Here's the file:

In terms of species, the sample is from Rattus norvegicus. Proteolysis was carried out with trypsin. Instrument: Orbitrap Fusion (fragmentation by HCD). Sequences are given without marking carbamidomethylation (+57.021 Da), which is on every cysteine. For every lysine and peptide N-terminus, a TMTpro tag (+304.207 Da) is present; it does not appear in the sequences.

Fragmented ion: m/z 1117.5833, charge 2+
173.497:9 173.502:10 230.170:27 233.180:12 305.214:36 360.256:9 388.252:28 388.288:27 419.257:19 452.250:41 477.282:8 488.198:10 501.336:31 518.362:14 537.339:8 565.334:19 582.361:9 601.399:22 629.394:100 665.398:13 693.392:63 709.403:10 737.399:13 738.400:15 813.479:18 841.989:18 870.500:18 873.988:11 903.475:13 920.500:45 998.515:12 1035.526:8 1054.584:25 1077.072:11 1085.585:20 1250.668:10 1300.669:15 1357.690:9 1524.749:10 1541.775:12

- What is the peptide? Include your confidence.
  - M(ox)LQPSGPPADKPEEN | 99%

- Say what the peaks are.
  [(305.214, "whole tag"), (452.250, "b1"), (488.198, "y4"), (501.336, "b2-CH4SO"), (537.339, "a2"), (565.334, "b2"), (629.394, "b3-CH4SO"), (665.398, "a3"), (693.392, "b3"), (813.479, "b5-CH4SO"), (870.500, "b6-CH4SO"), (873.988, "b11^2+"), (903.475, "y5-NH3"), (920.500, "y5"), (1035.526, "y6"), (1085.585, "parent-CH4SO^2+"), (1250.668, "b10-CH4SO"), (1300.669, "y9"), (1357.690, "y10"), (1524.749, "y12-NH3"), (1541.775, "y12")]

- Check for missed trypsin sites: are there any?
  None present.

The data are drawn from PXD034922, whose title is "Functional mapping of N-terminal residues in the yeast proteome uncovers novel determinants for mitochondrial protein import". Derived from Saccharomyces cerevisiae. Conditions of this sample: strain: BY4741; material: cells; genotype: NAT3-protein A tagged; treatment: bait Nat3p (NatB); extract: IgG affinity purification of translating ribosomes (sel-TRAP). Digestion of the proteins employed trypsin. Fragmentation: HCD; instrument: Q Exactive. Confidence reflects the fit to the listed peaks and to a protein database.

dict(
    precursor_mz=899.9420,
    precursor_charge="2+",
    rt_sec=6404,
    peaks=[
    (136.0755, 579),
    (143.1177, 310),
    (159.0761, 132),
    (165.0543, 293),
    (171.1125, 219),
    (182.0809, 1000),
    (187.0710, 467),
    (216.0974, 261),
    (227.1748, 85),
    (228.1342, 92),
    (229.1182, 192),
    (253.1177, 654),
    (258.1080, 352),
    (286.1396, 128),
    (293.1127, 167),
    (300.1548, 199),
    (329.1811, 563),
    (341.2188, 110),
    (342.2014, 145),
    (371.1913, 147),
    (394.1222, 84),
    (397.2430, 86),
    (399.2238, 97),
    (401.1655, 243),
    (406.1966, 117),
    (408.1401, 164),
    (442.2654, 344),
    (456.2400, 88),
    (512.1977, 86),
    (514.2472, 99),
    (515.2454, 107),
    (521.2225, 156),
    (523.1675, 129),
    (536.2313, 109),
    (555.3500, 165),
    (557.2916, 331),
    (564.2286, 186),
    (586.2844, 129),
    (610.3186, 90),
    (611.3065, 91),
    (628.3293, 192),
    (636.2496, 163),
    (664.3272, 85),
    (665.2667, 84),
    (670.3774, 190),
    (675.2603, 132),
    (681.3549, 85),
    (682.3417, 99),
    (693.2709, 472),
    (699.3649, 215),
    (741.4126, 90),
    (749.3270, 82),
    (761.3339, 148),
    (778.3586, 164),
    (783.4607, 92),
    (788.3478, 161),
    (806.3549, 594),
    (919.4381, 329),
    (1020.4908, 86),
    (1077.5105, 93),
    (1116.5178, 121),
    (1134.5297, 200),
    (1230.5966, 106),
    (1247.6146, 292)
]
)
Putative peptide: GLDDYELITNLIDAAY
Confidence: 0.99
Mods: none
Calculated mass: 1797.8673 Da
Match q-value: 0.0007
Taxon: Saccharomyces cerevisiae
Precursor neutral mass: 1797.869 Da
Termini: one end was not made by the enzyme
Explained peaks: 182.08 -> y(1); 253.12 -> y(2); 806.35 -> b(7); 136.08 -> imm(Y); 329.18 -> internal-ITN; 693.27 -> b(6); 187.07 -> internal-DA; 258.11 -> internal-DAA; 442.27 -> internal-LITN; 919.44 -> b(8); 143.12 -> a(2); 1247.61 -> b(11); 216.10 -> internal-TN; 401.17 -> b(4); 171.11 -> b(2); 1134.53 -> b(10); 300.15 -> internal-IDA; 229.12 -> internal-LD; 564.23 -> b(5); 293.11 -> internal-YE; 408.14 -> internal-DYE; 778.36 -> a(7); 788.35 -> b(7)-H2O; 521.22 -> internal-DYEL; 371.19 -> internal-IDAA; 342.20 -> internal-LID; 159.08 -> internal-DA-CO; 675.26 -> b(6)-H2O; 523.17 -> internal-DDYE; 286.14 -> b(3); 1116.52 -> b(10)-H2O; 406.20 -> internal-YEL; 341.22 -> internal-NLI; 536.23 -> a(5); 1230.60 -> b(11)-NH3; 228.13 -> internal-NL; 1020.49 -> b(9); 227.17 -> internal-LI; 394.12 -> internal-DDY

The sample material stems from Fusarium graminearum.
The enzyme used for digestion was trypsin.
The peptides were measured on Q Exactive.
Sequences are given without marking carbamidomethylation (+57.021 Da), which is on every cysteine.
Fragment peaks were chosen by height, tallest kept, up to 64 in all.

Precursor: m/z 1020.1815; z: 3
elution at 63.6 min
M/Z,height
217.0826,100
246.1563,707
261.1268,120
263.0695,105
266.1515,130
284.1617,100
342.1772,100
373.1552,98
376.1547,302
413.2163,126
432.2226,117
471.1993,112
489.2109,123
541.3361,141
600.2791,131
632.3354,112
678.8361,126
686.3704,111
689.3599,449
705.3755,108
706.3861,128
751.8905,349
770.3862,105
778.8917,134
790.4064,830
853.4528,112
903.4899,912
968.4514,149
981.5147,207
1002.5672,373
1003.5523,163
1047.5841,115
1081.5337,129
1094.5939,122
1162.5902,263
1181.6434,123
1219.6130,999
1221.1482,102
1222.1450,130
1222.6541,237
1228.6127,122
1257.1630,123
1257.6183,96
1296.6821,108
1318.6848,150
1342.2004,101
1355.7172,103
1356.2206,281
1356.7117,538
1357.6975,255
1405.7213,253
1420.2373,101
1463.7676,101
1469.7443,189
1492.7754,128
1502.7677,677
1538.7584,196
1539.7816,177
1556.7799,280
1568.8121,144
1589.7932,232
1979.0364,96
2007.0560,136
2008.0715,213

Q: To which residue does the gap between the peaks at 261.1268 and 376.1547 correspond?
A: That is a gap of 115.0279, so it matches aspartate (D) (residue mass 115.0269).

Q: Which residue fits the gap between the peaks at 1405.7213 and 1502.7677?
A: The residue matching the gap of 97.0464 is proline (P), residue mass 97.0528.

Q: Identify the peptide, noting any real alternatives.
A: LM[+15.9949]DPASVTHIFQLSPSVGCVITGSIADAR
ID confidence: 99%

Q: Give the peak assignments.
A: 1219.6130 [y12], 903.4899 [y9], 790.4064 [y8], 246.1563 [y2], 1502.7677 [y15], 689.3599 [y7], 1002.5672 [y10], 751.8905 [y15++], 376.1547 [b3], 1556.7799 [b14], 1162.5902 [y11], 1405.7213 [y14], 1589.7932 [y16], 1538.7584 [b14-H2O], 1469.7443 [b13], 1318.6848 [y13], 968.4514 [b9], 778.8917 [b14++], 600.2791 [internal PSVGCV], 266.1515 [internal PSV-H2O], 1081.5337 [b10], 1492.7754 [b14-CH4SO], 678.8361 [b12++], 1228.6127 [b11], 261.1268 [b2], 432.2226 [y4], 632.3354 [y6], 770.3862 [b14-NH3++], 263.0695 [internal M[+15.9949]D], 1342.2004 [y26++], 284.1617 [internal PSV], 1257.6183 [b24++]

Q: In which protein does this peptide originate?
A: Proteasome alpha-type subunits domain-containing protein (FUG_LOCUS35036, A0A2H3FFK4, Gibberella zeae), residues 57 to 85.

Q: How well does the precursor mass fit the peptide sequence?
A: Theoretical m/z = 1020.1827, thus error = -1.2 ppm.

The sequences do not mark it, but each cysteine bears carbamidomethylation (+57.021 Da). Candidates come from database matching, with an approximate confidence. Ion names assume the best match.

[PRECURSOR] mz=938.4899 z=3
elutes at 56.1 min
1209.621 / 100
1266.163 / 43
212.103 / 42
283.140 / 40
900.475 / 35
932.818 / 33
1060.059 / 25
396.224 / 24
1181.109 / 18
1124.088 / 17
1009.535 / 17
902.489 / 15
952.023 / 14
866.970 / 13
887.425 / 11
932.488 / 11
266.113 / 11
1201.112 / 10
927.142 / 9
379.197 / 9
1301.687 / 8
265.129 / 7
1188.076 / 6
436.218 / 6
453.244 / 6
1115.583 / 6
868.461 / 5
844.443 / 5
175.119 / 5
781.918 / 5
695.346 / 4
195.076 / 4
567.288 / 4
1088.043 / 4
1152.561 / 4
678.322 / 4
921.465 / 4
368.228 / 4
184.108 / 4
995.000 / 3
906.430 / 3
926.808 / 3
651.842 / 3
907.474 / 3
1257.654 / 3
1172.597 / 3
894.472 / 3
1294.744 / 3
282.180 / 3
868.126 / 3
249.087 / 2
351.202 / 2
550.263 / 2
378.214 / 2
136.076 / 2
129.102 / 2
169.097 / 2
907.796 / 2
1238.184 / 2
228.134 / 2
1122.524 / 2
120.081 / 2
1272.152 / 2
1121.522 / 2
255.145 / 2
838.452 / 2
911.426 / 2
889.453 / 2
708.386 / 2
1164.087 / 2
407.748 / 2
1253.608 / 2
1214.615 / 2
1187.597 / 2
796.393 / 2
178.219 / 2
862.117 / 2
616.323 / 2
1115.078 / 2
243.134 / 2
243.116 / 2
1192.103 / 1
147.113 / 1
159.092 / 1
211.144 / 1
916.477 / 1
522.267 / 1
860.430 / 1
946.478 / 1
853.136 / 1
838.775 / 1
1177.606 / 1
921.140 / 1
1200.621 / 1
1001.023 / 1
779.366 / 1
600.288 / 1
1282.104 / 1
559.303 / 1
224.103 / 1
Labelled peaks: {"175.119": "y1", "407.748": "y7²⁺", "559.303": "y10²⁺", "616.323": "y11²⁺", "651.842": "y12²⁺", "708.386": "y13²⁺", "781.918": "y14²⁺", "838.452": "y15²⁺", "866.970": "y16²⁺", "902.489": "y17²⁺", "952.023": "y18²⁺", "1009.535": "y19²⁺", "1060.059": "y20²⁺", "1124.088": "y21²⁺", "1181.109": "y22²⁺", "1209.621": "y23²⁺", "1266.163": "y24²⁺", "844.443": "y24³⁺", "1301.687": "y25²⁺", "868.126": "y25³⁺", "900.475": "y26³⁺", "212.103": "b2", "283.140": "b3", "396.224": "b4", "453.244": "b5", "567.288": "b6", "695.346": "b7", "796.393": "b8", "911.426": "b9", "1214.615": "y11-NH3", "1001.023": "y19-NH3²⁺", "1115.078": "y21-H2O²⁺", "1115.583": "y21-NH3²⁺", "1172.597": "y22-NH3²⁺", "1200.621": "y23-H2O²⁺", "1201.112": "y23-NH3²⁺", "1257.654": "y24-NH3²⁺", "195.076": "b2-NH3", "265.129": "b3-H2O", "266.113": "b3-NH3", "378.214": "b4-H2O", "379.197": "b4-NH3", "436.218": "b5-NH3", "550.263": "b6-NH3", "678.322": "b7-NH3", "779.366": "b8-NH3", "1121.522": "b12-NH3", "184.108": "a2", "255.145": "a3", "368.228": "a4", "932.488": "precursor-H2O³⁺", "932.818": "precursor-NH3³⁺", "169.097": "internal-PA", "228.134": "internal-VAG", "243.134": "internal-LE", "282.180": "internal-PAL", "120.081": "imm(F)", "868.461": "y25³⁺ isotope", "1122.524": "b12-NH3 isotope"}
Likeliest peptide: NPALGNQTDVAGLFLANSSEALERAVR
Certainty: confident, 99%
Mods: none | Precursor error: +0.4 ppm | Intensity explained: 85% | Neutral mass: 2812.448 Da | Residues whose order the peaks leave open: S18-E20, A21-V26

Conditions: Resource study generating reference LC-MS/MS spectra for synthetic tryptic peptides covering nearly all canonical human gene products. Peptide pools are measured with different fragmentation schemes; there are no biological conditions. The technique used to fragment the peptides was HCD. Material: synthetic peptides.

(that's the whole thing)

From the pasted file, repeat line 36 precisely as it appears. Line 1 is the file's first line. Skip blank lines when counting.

    (394.1222, 84),